May 3, 2016 – Bruce Runciman, Executive Director at AxiomSL
In September 2015, the SEC proposed a series of liquidity risk regulations impacting the operations of open-end funds, including mutual funds and exchange-traded funds (ETFs), in the U.S. The regulations were proposed to enhance the management of liquidity risks, reduce the risk that funds will be unable to meet redemption obligations and elevate the overall quality of liquidity risk assessment and management across the fund industry.
Under the proposed regulation, a fund’s liquidity risk management program would be required to contain multiple elements, including: classification of the liquidity of fund portfolio assets based on the amount of time an asset would be able to be converted to cash without a market impact; assessment, periodic review and management of a fund’s liquidity risk; establishment of a fund’s three-day liquid asset minimum; and board approval and review. In addition, the proposal provides a framework under which mutual funds could use “swing pricing” to effectively pass on the costs stemming from shareholder purchase or redemption activity to the shareholders associated with that activity.
Now that the comment period for the proposed regulations has closed, managers of open-end funds are examining the impact the proposed regulations may have on their operations; seeking clarity and guidance on how to structure fund operations to meet the new standards. To assist, we provide analysis of the key tenants of the proposed regulation and how each will impact regulatory management and reporting initiatives.
The classification of the liquidity of each of the fund’s portfolio assets will be based on the time an asset would be able to be converted to its cash value without causing a market impact. The stated target liquidity model is for all assets to be expressed into six “buckets” based upon their unique liquidity profiles. However, the determination of the liquidity profile by asset is a very subjective process and without a stated prescription for each liquidity profile, the assignment of assets will be different across funds or vendor solutions inhibiting comparability.
Fund managers will need to pay particular close attention to these prescriptions as comparability is a key objective of the SEC to enable their search for outliers to the liquidity profile adopted by a fund. This is one reason why assessment, periodic review and management of a fund’s liquidity risk is so important. Establishing these rules will include parameters that mandate the prescription of the way a fund will act upon anomalies in their risk profile on a prospective basis, such as determination of a minimum of the assets that must be held in three-day liquid assets, prohibition on acquiring a less liquid asset if size or compliance if the fund’s three day liquid asset pool is jeopardized and prohibiting a fund from acquiring certain illiquid assets if risk thresholds are crossed.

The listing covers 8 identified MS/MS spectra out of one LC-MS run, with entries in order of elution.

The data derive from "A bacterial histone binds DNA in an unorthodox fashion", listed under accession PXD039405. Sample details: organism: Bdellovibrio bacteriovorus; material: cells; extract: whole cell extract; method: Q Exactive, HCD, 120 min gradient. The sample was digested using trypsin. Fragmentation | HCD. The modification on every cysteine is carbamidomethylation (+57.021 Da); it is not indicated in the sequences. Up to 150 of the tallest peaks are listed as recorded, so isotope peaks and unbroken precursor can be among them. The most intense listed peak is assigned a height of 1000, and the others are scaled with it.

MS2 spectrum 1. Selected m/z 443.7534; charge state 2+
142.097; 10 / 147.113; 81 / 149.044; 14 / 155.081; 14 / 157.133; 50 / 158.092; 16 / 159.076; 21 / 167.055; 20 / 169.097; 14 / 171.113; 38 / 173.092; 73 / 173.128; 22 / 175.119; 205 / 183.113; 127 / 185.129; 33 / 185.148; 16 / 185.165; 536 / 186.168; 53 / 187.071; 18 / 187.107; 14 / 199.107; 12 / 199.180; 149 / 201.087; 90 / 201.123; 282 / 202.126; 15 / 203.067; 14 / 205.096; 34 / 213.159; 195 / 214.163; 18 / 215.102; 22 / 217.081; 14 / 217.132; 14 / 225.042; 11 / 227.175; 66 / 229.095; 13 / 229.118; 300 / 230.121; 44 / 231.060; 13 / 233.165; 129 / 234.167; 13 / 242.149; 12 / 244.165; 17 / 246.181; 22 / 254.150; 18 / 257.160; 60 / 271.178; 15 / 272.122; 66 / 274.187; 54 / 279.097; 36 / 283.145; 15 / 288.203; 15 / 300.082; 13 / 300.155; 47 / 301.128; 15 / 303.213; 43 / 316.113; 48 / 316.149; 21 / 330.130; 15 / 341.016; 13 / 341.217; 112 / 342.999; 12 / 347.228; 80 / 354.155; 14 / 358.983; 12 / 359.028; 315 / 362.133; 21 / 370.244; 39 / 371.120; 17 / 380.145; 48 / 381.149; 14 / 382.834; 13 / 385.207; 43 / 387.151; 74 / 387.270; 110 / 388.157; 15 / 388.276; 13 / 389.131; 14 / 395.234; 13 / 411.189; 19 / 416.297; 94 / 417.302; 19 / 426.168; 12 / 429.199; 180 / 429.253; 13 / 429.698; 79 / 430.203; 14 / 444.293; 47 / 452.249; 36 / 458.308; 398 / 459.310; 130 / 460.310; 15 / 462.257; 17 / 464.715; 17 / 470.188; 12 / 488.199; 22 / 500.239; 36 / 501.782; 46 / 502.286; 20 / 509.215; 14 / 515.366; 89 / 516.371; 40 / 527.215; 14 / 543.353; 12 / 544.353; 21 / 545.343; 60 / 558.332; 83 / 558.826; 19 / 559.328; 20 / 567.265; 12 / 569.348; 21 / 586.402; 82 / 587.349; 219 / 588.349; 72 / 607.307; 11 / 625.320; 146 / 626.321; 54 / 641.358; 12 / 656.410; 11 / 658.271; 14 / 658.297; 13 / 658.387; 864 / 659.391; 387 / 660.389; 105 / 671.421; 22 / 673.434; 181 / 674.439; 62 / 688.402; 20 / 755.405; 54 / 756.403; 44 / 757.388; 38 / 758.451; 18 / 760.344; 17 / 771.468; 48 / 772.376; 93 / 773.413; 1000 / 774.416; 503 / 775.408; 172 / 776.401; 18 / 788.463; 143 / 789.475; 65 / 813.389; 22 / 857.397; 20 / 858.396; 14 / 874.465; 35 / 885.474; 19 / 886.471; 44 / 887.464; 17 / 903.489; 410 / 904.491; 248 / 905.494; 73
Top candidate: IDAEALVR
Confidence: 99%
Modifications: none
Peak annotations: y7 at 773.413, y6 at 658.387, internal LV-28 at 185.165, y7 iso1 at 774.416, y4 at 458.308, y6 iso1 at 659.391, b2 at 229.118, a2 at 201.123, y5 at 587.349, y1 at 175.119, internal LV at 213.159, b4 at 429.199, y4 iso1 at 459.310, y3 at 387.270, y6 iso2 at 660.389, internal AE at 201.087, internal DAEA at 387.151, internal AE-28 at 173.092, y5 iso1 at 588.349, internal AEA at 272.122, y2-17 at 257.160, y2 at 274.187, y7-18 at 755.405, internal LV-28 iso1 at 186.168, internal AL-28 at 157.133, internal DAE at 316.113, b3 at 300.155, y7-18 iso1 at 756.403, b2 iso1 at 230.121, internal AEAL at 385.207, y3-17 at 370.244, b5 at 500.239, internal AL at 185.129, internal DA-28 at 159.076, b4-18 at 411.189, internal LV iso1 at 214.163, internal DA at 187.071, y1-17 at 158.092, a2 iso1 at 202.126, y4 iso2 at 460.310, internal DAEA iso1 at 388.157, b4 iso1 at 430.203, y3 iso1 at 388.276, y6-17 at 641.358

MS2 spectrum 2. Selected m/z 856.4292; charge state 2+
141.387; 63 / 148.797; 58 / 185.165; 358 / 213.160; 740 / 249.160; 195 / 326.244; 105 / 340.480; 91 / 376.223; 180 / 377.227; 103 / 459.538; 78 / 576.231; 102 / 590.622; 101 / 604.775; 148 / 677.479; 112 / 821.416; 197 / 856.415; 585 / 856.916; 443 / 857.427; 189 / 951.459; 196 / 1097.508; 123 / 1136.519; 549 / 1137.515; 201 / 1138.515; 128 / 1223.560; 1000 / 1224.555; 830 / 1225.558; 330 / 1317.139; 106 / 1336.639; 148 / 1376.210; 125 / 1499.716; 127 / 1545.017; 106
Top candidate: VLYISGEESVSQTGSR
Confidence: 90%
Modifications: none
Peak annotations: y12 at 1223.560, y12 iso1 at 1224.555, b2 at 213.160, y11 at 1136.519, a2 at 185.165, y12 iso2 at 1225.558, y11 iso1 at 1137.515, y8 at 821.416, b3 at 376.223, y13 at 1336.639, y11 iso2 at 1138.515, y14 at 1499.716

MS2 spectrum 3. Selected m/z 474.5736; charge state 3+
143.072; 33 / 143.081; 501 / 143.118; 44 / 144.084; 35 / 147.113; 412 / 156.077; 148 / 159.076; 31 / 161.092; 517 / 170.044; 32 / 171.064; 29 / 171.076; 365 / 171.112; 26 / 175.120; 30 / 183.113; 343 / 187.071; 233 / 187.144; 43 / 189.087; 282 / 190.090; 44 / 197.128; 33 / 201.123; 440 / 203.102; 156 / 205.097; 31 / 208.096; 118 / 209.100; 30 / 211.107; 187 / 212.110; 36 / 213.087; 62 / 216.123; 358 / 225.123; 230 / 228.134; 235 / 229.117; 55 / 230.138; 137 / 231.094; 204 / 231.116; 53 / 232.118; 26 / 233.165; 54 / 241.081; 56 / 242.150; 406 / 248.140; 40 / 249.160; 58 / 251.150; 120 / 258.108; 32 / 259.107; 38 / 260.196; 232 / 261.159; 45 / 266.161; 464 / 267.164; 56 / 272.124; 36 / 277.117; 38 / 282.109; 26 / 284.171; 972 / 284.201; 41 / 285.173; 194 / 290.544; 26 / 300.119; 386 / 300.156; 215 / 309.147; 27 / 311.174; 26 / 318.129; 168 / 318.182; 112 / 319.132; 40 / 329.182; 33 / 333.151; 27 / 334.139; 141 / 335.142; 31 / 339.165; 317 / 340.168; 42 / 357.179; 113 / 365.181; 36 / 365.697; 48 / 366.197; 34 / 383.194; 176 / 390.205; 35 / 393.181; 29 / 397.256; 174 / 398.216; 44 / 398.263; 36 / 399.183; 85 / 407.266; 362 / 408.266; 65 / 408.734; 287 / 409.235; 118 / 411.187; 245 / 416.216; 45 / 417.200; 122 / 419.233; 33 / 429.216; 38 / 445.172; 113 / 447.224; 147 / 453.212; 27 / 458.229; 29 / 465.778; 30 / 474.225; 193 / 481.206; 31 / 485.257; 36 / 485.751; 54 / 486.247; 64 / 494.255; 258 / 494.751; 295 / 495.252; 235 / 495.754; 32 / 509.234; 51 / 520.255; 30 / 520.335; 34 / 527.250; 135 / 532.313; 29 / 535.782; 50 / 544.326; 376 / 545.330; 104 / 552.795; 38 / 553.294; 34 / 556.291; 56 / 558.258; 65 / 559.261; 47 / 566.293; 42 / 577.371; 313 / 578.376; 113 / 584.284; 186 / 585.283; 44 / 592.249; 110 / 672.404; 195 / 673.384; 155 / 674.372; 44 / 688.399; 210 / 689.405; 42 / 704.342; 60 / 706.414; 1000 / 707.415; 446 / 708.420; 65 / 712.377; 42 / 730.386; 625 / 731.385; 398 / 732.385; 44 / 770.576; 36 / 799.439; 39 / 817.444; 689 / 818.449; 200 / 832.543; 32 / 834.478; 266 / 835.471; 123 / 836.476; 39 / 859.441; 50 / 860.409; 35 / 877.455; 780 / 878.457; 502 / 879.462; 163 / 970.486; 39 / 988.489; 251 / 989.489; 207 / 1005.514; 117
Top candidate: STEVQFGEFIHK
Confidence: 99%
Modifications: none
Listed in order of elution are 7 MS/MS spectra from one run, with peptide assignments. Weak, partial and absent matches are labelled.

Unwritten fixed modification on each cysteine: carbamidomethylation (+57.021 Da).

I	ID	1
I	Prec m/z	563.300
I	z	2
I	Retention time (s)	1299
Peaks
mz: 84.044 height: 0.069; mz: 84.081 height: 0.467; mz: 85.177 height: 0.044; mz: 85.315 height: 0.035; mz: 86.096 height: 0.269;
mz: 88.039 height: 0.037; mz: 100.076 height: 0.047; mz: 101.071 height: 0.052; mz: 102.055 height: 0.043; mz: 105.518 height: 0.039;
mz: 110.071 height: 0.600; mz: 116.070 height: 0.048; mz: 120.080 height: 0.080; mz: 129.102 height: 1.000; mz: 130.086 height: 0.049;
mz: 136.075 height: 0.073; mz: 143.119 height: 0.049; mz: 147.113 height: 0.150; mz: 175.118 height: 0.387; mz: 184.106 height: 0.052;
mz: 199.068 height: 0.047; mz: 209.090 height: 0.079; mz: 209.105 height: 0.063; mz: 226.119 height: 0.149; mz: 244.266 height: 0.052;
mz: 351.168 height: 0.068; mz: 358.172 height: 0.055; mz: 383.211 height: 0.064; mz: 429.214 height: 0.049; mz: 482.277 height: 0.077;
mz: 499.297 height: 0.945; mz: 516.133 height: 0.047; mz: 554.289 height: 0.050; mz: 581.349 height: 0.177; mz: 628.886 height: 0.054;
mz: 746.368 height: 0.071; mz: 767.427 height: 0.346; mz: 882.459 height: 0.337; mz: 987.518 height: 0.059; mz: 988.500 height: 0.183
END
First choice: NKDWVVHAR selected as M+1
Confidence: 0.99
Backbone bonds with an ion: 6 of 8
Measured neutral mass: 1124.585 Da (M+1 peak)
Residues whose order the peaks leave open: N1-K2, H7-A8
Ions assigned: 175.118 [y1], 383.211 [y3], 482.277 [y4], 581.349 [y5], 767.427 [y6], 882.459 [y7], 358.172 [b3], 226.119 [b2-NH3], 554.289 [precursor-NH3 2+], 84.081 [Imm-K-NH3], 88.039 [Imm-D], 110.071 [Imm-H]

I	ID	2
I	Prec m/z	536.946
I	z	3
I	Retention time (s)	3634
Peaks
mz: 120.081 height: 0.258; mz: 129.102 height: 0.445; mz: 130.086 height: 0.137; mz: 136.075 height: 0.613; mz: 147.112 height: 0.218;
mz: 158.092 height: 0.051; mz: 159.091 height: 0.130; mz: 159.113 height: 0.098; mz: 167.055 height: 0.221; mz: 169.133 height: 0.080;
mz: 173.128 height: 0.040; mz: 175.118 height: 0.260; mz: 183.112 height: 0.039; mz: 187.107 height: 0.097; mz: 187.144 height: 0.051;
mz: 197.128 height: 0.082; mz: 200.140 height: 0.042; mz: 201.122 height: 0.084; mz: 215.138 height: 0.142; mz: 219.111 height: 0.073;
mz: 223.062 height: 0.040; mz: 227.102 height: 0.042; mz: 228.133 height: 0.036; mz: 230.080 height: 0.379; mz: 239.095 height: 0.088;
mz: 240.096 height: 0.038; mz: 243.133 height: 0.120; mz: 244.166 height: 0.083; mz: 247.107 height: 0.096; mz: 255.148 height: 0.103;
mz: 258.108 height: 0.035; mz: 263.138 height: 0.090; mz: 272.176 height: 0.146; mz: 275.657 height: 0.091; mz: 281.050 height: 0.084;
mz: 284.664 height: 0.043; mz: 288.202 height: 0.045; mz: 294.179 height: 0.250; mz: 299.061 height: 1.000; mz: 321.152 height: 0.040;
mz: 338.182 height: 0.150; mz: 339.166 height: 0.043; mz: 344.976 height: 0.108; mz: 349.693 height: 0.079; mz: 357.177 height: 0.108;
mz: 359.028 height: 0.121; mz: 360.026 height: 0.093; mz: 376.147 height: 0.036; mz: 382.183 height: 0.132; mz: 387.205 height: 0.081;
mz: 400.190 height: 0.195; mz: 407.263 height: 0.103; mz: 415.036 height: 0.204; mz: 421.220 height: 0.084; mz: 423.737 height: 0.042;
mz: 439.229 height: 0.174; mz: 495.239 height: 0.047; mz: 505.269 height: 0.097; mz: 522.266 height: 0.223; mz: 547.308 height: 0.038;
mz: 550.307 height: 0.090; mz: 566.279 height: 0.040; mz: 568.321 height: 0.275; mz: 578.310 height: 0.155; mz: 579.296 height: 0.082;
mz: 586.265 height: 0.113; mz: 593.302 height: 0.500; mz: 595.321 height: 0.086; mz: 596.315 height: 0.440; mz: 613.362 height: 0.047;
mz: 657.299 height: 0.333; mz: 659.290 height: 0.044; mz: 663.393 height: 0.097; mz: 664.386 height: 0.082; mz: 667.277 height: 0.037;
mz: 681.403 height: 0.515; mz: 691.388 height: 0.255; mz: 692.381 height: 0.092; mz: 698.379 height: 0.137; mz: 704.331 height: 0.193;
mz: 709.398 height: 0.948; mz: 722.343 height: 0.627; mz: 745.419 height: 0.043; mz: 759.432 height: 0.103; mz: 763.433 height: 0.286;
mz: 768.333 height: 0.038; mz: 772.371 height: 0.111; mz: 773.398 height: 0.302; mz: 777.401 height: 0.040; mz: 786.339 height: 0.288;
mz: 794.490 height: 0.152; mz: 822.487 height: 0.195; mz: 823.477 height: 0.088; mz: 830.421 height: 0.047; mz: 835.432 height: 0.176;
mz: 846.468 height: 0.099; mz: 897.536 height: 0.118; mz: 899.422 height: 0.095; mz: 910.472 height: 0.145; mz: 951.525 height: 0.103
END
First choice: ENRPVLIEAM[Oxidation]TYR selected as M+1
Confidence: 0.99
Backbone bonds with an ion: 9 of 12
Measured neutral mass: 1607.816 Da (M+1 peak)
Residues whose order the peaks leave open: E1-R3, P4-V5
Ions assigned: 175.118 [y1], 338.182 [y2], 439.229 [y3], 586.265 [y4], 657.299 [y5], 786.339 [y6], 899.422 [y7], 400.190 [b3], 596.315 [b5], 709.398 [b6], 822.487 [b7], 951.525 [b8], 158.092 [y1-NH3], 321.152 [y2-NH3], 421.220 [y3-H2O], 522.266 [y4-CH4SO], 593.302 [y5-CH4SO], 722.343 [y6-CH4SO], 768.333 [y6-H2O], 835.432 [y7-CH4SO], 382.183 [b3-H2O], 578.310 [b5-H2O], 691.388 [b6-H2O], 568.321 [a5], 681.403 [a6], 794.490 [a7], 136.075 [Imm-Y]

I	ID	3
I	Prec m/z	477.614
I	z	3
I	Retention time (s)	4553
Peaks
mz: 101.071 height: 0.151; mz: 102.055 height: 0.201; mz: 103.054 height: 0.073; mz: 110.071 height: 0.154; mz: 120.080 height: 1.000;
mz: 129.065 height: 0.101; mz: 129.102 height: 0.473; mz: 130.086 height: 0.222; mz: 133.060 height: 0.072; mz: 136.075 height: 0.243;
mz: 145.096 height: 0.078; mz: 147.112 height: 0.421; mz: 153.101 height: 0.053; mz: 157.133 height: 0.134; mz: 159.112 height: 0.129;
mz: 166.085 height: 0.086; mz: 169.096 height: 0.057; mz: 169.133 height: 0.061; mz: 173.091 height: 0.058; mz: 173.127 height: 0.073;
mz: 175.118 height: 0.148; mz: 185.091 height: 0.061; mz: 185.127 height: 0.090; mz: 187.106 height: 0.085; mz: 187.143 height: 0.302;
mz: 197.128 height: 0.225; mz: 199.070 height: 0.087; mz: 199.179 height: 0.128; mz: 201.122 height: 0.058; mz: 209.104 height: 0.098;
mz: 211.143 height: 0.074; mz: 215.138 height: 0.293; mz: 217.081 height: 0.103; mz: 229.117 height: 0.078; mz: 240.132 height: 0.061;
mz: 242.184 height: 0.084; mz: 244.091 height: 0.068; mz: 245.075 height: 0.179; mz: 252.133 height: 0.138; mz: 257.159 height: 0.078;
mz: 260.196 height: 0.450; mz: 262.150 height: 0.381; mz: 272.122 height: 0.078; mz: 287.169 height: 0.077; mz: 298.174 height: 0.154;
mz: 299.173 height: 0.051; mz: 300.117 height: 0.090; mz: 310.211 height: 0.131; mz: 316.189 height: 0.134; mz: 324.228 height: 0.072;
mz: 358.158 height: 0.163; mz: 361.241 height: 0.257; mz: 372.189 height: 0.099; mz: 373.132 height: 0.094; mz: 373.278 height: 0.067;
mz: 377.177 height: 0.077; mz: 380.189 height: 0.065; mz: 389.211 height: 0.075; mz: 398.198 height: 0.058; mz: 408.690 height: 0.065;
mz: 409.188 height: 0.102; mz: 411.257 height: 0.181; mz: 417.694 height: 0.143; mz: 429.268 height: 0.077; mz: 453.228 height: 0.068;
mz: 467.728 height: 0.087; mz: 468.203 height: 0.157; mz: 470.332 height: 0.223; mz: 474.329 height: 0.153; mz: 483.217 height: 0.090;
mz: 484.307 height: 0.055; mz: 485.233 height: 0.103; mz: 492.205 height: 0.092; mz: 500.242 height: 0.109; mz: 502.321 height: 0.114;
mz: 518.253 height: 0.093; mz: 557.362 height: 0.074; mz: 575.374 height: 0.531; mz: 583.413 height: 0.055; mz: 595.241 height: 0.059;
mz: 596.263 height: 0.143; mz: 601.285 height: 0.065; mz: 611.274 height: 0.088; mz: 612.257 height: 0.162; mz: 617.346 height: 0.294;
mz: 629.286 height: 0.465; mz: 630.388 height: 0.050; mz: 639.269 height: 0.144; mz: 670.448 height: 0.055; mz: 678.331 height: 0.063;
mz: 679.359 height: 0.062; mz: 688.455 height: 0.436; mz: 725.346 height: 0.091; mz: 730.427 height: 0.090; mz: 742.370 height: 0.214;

Further, the establishment of the three-day liquid asset minimum requires that the fund define the size and procedures to maintain a pool of “liquid assets” that would be available to satisfy redemptions. This means that a fund must understand the effect that market conditions and events might have upon the Fund’s liquidity and how it can dynamically change the liquid asset buffer required.
The swing pricing proposal in the proposed rules provide a mechanism to pass on the costs incurring to the fund stemming from purchases or redemptions activity to the shareholders. Fund managers must establish the program operationally and agree upon the swing threshold and how it is identified. This threshold may be based on inputs such as spreads, commissions, custody transactions charges and FX conversation costs. Once established, fund managers must then establish the governance layer over the program and name the Swing Pricing Committee to set and review factors, thresholds and results by quarter and determine whether there is a market condition requiring more frequent review.
A fund’s board of directors will oversee all of these rules. Under the proposed regulations, the management of liquidity risk must engage the board in a formal and well-defined firm-wide liquidity risk governance framework that starts at the top of the organization. This includes a dedicated risk sub-committee focusing on key liquidity risk control issues across the organization, reviews of the liquidity program’s adequacy and a review of the Annual Report from the officer administering the liquidity program approval of the Swing Pricing Policies and Procedures.
As with any regulatory initiative, fund managers should see the above as a starting point. According to Bloomberg Intelligence, finalization of these rules is likely to occur in the third quarter and then take 18 months to be implemented, so managers still have time to adjust. Adoption of the process and procedures required to meet regulatory compliance must fit inside of a fund’s operational framework in a way that is efficient and thorough. AxiomSL understands the challenges and provides funds a flexible, integrated, data-driven platform to deliver a solution to meet the new regulatory reporting requirements while ensuring full transparency and control.
For more information, please contact Bruce Runciman: email@example.com or 1 212 248-4188 X 120